I think we take too many things for granted. Way.
The miracle of memory for one.
A thought appears. It may be spontaneously and absolutely out of nowhere, or it might have been spawned by something you saw or heard or felt; no matter: here it is, and catching your mental eye and your interest: you engage.
You are now on board, invested. This thought is now alive and ready to proliferate. And before you can say Jack Robinson, there’s another, a new (a child) thought, seemingly unrelated, that on closer inspection (a seldom indulged in luxury, I know) is found to bear a definite relation, an association albeit subtle but often very, very germane. Literally out of nowhere, this one too; well, out of memory, but still.
So, here’s the question: who or what Googled memory for thoughts associative? Who entered the search criteria (for there are literally thousands of them, and thousands of shades of those thousands in the original—parent—thought to choose from)? Consider every single magical brick that goes to make up the castle of a single thought, and the many, many shades of each: the number is flirting with the infinite.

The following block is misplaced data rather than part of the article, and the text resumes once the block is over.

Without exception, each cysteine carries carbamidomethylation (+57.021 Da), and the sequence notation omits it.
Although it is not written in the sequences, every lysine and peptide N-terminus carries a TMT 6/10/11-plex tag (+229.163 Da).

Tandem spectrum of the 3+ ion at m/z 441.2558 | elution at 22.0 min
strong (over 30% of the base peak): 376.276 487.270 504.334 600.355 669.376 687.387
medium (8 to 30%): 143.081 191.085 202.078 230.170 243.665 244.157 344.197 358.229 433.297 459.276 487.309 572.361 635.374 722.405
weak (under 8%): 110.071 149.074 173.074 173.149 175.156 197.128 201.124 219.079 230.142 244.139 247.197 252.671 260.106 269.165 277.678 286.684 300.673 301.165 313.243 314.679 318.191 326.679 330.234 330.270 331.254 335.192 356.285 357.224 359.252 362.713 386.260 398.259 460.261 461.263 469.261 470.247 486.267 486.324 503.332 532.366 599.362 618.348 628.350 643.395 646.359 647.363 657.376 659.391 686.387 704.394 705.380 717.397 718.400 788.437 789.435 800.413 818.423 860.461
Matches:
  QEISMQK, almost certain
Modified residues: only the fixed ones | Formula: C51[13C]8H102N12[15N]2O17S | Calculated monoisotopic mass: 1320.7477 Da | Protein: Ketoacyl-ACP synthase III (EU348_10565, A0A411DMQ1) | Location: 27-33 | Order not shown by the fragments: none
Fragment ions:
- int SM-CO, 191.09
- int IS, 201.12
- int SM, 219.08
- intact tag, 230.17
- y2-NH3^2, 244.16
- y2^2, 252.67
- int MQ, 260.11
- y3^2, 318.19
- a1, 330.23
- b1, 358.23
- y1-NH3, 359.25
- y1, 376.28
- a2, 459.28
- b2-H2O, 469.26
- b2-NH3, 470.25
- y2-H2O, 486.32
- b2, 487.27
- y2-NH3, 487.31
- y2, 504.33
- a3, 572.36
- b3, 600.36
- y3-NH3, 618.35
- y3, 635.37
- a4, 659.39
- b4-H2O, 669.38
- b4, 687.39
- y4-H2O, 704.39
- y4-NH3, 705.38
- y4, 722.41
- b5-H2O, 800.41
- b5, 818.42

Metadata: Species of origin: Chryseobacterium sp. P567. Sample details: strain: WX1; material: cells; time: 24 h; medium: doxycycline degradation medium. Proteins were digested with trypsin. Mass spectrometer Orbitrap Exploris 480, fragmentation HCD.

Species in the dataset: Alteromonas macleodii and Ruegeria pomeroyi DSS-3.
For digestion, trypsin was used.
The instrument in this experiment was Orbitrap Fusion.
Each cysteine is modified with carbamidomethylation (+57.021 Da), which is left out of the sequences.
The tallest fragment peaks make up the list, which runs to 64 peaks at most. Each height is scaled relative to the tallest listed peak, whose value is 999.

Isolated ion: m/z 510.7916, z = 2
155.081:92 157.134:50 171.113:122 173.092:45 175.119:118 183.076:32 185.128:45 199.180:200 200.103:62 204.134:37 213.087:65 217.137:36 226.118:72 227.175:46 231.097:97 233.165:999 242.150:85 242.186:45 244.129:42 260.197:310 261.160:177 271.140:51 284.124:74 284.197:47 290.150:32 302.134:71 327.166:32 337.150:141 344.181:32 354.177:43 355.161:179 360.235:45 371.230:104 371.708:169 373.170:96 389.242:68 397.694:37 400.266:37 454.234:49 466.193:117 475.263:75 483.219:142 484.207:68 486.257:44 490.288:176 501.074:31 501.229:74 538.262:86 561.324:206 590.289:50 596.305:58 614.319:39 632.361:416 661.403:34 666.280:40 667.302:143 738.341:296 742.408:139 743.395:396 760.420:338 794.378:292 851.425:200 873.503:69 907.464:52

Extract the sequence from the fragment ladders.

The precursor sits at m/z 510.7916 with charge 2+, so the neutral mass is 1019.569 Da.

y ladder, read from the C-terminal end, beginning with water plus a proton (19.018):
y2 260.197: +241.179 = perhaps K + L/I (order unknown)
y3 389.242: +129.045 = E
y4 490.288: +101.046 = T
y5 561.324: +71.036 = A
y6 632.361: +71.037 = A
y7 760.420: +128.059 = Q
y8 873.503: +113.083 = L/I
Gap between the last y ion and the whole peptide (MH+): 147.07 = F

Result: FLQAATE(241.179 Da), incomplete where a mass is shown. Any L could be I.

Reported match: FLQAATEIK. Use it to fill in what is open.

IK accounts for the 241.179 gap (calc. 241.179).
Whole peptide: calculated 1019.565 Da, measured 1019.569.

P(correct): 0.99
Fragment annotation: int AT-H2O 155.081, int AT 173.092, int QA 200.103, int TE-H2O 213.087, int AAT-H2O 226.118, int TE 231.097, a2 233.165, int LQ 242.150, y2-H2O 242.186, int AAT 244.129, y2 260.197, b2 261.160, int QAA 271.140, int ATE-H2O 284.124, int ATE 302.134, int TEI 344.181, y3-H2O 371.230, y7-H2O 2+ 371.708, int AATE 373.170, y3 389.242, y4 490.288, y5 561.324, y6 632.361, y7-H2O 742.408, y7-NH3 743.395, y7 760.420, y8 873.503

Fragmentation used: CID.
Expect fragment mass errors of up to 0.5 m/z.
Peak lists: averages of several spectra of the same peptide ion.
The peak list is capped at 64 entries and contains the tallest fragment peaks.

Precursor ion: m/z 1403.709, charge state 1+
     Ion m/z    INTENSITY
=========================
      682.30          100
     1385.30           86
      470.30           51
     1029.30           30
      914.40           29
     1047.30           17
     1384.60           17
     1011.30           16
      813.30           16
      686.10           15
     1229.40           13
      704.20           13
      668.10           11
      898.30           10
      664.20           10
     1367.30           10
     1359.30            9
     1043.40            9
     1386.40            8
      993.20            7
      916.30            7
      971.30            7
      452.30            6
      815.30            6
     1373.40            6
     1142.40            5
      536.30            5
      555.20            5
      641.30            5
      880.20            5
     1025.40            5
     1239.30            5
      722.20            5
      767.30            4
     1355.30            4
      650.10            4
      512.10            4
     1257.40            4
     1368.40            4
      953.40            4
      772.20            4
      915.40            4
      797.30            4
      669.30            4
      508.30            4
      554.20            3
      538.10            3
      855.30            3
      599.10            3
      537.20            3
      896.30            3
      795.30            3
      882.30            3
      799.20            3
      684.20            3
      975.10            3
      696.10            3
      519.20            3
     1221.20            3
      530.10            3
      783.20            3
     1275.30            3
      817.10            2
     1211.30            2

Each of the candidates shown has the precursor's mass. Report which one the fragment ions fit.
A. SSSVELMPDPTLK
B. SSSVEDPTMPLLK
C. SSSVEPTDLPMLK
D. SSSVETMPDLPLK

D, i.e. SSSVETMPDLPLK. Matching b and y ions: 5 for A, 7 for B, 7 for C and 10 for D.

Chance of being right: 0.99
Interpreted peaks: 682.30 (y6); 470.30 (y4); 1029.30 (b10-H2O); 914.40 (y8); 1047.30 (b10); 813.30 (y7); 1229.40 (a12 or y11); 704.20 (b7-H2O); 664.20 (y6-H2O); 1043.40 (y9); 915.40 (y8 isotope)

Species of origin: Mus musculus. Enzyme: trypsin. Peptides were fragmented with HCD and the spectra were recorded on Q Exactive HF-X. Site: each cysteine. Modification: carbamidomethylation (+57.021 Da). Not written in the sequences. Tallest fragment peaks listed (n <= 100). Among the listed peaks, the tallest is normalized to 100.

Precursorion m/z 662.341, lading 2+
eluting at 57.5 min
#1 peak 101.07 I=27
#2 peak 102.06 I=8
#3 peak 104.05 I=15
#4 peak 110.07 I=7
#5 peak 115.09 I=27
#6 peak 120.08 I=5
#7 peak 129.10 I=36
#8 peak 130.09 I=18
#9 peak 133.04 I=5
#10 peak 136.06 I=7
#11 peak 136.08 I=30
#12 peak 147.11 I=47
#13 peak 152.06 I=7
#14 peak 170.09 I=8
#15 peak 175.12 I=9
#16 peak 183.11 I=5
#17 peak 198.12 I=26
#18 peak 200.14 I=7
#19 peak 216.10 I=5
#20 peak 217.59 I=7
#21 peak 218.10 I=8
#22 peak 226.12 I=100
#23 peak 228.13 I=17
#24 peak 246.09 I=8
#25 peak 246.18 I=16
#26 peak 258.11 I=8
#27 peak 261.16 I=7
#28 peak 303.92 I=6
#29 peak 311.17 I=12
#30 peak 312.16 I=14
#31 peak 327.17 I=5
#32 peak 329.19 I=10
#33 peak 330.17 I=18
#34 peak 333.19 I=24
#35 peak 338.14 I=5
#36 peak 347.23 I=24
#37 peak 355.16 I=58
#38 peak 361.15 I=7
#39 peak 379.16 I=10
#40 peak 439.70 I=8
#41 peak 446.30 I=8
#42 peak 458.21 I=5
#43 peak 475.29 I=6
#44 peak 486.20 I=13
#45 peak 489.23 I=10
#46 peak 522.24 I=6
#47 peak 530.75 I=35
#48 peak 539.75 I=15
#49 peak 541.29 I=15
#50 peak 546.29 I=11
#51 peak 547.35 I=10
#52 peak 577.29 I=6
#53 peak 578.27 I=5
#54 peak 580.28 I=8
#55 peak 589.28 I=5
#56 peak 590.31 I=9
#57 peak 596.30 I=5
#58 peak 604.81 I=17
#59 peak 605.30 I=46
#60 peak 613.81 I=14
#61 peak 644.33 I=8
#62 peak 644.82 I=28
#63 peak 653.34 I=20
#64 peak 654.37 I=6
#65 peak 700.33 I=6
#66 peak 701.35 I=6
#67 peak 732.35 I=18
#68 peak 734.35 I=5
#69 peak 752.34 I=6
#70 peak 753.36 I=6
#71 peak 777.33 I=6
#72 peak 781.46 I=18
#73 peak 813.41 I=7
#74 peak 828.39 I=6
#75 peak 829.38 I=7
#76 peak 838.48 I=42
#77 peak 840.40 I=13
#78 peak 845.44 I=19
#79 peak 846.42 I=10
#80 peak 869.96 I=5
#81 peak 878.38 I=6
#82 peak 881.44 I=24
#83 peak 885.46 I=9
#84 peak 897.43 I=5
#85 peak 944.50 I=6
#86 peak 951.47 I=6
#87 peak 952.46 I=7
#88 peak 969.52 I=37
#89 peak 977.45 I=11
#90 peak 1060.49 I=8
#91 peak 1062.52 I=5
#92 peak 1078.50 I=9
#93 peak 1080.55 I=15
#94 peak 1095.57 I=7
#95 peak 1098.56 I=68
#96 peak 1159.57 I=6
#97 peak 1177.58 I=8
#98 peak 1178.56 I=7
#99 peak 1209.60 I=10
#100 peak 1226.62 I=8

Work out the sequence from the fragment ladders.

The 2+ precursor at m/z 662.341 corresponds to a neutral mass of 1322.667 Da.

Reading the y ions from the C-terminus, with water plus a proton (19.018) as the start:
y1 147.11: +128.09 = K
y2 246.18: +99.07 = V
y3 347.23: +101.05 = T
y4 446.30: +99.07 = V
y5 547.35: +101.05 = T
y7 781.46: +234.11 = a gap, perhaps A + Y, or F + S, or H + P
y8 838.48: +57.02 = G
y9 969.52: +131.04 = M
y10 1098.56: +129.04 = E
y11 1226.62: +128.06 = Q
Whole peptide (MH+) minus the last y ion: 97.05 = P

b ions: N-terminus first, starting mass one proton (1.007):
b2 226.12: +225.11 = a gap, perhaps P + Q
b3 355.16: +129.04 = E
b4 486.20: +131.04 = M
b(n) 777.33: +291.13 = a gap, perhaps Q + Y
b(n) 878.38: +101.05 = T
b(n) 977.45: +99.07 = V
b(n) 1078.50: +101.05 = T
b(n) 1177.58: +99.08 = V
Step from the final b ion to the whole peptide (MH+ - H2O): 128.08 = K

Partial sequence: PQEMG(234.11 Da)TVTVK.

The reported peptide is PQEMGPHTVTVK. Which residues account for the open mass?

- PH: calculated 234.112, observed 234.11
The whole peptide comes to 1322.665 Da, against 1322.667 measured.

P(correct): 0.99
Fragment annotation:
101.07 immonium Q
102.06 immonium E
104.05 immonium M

And who scanned the search results and decided upon this one specific memory with only tangential (but oh, so apt) relation to the parent thought?
Yes, we say, it happens automatically. And to that I answer, nothing happens automatically. It takes both intention and intelligence to not only spawn the search, but to filter the (possibly trillions of) hits returned and to then—using both intelligence and judgment—settle for that one: the one that now drifts into view as the second link of association.
The Buddha once said that there are three thousand time moments in the blink of an eye; methinks he is not far off-base since it would take quite a few time moments to perform this search—filtering—choosing to arrive at this very child thought; and, really, it takes someone, some intelligence, some intent, to do it.
To us, laggards that we are, it all happens instantaneously, but viewing this with a time-microscope (if such a thing exists—and if not, then someone should invent it, it’d definitely come in handy at times), I’m sure you can trace the entire sequence through however many microscopic time moments it took for the search, filter, select to occur. A thousand maybe? Less? More? Who knows? I don’t have a time-microscope.
And, no, I don’t think this all happens “in the brain.” I think it happens in the mind, and I think that the mind is something far more magical, far more spacious, far more intelligent, far more mysterious, far more intriguing, and far more wonderful than the brain.
Food for thought, no?